EBT-101 (Excision Biotherapeutics) was well-tolerated and detectable in all participants with human immunodeficiency virus type 1 (HIV-1) treated so far in a phase 1/2 trial (NCT05144386). Updated data from the first-in-human trial were presented at the 30th Annual Congress of the European Society of Gene & Cell Therapy (ESGCT), in which the therapy was shown to remove large sections of HIV proviral DNA in preclinical studies and was granted Fast Track designation by the FDA in 2023.

"We believe that sharing this initial safety and biodistribution data is important for the HIV/AIDS community, the larger infectious disease community, and for gene therapies in development for other indications."
— Daniel Dornbusch, of Excision

AACR — Metastatic Colorectal Cancer Therapy CAR-T GCC19CART Improves Upon Third-Line SOC Therapies

  • GCC19CART exhibited superior efficacy in comparison to standard of care third-line therapies.
  • Median overall survival for the DL2 group was not reached, showcasing prolonged survival, while DL1 had a median OS of 13.32 months. The overall median OS was also not reached.
  • In addition to the ongoing clinical trial in China, a phase 1 clinical trial (NCT05319314; CARAPIA-1) has been initiated in the United States.

GCC19CART (Innovative Cellular Therapeutics), an investigational autologous CAR-T therapy being evaluated in an investigator-initiated clinical trial (ChiCTR2000040645) in China for the treatment of relapsed/refractory metastatic colorectal cancer (r/r mCRC), and demonstrated efficacy improvements over standard of care (SOC) third-line therapies, according to data presented at the American Association for Cancer Research (AACR) Annual Meeting 2023.

"The new AE specific to this product is diarrhea because the target is GCC, which plays a role in intestinal homeostasis... So, that's expected, theoretically. Most patients treated with this product experienced diarrhea, but it can be controlled and because of the diarrhea management most of the patients actually recovered very quickly."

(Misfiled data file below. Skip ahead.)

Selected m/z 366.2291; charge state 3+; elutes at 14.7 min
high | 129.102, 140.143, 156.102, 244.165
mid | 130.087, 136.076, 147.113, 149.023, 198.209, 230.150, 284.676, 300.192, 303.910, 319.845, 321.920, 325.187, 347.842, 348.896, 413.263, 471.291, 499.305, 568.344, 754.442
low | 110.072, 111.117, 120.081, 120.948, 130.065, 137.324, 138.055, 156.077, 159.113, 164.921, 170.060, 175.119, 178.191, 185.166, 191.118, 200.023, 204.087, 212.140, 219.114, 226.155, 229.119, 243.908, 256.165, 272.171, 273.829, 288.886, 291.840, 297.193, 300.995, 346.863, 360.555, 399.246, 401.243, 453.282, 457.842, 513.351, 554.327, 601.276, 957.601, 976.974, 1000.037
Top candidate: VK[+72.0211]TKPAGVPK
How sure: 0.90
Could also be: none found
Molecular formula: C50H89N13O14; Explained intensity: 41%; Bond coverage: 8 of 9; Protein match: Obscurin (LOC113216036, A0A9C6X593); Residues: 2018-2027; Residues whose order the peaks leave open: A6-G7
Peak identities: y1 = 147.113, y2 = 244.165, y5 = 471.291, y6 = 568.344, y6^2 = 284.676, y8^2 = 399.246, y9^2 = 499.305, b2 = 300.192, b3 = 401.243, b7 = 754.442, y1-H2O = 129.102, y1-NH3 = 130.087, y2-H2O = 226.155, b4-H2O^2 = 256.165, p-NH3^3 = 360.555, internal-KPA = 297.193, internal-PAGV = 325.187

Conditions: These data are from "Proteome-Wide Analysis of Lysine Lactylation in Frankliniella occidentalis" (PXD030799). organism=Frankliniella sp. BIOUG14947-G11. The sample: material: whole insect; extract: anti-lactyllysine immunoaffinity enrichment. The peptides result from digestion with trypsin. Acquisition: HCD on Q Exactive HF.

– Victor Lu, MD, PhD, of Innovative Cellular Therapeutics

WORLDSymposium — UX111 Shows Continued Dose-Dependent Efficacy as an MPS IIIA Treatment

  • The self-complementary AAV9-based gene therapy vector encoding hSGSH demonstrated promising results in treating patients with mucopolysaccharidosis IIIA, also known as Sanfilippo syndrome type A.
  • Importantly, there were no deaths, drug-related serious adverse events, or severe adverse events reported to date in the Transpher A trial.
  • Reduction in CSF HS levels was dose-dependent, with varying doses administered in different cohorts.

The administration of the investigational treatment UX111, an intravenously administered self-complementary AAV9-based gene therapy vector encoding hSGSH in development by Ultragenyx to treat patients with mucopolysaccharidosis IIIA (MPS IIIA)—also known as Sanfilippo syndrome type A—is associated with rapid and sustained reductions of relevant cerebrospinal fluid (CSF) biomarker levels in those treated prior to advanced neurodegeneration. The data were presented at the annual WORLDSymposium 2023.

"[MPS IIIA] is caused by a deficiency in the lysosomal enzyme N-sulfoglucosamine sulfohydrolase, resulting in toxic accumulation of lysosomal HS in the brain and other tissues. Neurodegeneration occurs in children with MPS IIIA, and that preclinical data have thus suggested that administration of UX111 results in expression of SGSH in the brain in MPS IIIA animal models.”
– Kevin M. Flanagan, MD, of Nationwide Children's

ASGCT — High Dose Fordadistrogene Movaparvovec Improves NSAA, Muscle Volume in Patients With DMD

  • The high dose of 2E14 vg/kg intravenous fordadistrogene movaparvovec showed a significant difference in motor function in ambulatory participants with DMD two years after dosing.
  • Patients aged 6-7 years showed a 2.5-point difference on the NSAA scores, while patients aged 8-12 years showed a 2.3-point difference after 2 years.
  • The safety profile was consistent with other DMD gene therapies, with three serious adverse events considered related to treatment, all of which resolved within 15 days.

Fordadistrogene movaparvovec (Pfizer; PF-06939926) was associated with clinically meaningful preservation of motor function in participants with Duchenne muscular dystrophy compared with external controls in a phase 1b clinical trial (NCT03362502). Data from the trial were presented in a late-breaking session at the the American Society of Gene and Cell Therapy (ASGCT) 2023 Annual Meeting.

“Two years after dosing, high dose fordadistrogene movaparvovec in this phase 1 study supports a clinically meaningful difference in motor function in ambulatory participants with DMD versus external controls with similar pretreatment characteristics. The change 2 years after dosing varied by age and was largest in those aged 6-7 years.”
– Perry B. Sheih, MD, PhD, of UCLA